Funk JL, Matzek V, Bernhardt M, Johnson D (2014) Broadening the case for invasive species management to include impacts on ecosystem services BioScience 64:58-63
Funk JL (2013) The physiology of invasive plants in low-resource environments Conservation Physiology 1: doi:10.1093/conphys/cot026
Funk JL, Cornwell WK (2013) Leaf traits within communities: context may affect the mapping of traits to function Ecology 94:1893–1897
Matzek V, Covino J, Funk JL, Saunders M (2013) Closing the knowing–doing gap in invasive plant management: accessibility and interdisciplinarity of scientiﬁc research Conservation Letters doi: 10.1111/conl.12042
Funk JL, Glenwinkel LA, Sack L (2013) Differential allocation to photosynthetic and non-photosynthetic nitrogen fractions among native and invasive species PLoS ONE 8(5):e64502. doi:10.1371/journal.pone.0064502
Funk JL, Amatangelo KL (2013) Physiological mechanisms drive differing foliar calcium content in ferns and angiosperms Oecologia 173:23–32
Drenovsky RE, Grewell BJ, D’Antonio CM, Funk JL, James JJ, Molinari N, Parker IM, Richards CM (2012) A functional trait perspective on plant invasion Annals of Botany 110: 141–153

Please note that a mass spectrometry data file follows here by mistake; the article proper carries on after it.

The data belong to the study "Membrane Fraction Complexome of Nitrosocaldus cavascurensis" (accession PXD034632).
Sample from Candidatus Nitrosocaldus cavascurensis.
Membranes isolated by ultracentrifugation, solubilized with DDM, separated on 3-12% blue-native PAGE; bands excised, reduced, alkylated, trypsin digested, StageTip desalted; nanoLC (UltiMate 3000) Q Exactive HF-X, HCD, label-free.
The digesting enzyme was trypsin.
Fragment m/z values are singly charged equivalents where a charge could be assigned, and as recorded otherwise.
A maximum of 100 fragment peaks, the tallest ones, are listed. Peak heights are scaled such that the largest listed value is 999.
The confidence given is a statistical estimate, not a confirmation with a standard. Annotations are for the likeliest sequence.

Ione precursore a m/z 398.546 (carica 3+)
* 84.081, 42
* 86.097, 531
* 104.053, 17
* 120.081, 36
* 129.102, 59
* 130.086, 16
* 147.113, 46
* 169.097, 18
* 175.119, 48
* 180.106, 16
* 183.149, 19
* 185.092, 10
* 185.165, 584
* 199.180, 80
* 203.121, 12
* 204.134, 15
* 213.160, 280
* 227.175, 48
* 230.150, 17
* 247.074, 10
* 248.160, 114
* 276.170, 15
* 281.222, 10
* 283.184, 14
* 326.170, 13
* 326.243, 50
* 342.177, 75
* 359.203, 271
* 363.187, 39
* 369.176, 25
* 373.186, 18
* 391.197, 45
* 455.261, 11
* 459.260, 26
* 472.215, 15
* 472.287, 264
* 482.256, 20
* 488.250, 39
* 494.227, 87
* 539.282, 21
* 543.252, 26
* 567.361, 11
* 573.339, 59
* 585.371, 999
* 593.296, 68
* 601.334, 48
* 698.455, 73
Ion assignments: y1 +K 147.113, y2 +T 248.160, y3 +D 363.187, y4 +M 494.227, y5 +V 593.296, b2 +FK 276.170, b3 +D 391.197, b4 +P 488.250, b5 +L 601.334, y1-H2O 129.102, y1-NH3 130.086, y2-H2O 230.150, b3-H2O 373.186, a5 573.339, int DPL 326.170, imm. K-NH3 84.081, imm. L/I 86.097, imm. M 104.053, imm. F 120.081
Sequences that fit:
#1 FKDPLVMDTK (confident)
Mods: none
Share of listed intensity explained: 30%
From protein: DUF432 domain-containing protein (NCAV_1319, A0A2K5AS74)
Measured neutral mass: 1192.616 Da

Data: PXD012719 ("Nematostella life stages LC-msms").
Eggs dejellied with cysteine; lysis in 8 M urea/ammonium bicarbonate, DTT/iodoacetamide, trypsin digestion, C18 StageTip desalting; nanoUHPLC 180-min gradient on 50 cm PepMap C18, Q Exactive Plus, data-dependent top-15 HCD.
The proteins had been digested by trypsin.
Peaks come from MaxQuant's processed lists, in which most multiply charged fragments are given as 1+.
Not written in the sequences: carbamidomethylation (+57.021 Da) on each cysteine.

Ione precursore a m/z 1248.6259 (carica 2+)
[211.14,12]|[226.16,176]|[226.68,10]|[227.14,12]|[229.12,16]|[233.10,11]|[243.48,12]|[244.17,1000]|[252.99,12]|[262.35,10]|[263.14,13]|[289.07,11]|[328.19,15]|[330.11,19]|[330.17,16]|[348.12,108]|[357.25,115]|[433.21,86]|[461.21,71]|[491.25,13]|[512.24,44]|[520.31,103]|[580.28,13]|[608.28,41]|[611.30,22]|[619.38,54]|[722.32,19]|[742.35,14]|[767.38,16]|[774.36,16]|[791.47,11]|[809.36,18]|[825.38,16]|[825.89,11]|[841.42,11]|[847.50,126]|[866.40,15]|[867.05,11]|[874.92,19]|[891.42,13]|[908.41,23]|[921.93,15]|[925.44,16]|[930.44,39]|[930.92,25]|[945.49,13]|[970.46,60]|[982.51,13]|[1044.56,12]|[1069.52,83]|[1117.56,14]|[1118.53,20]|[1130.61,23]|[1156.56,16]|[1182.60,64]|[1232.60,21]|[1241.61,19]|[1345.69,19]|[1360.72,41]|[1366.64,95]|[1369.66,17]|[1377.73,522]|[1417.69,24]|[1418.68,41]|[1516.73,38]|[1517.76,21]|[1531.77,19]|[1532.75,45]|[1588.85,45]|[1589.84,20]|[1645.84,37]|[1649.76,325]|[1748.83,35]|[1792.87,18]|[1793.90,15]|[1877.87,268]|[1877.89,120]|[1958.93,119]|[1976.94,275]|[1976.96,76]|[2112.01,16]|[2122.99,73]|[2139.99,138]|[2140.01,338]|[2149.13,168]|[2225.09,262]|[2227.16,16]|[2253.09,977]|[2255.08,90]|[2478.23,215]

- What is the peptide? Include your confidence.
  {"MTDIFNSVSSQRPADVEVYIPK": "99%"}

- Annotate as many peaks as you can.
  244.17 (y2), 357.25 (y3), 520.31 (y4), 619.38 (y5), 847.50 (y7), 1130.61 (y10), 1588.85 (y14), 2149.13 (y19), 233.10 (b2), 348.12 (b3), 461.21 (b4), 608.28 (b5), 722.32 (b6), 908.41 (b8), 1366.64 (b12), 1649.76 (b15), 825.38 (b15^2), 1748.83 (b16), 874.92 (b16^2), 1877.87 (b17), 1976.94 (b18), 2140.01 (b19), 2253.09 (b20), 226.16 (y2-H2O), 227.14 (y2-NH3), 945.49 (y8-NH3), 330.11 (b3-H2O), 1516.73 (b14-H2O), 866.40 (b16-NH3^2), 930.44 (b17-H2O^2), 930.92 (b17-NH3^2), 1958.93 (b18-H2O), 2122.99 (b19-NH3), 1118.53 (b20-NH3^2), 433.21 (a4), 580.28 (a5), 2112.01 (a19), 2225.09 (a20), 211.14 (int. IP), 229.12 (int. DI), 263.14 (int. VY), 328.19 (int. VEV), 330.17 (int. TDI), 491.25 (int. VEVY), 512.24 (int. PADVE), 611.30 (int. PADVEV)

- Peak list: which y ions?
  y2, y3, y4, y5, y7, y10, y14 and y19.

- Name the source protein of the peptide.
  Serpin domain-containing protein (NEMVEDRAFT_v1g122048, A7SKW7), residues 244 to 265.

Steers RJ, Funk JL, Allen EB (2011) Can resource-use traits predict native vs. exotic plant success in carbon amended soils? Ecological Applications 21:1211-1224
Funk JL, Throop HL (2010) Enemy release and plant invasion: patterns of defensive traits and leaf damage in Hawaii Oecologia 162:815-823
Funk JL, Zachary VA (2010) Physiological responses to short-term water and light stress in native and invasive plant species in southern California Biological Invasions 12:1685-1694
Funk JL, McDaniel S (2009) Altering light availability to restore invaded forest: the predictive role of plant traits Restoration Ecology 18:865-872
Funk JL, Cleland EE, Suding KN, Zavaleta ES (2008) Restoration through re-assembly: plant traits and invasion resistance Trends in Ecology and Evolution 23:695-703
Funk JL (2008) Differences in plasticity between invasive and native plants from a low resource environment Journal of Ecology 96:1162-1173
Funk JL, Vitousek PM (2007) Resource use efficiency and plant invasion in low-resource systems Nature 446:1079-1081
Funk JL, Jones CG, Lerdau MT (2007) Leaf- and shoot-level plasticity in response to varying nutrient and water availability Tree Physiology 27:1731-1739
Funk JL (2005) Hedychium gardnerianum invasion into Hawaiian montane rainforest: interactions among litter quality, decomposition rate, and soil nitrogen availability Biogeochemistry 76:441-451
- Julie Larson was a research associate in the lab from 2013-2016. She contributed to a number of projects that focused on how plants respond to changes in water availability. She is currently pursuing a PhD in Ecology at University of Colorado. She is a rock star and we miss her terribly.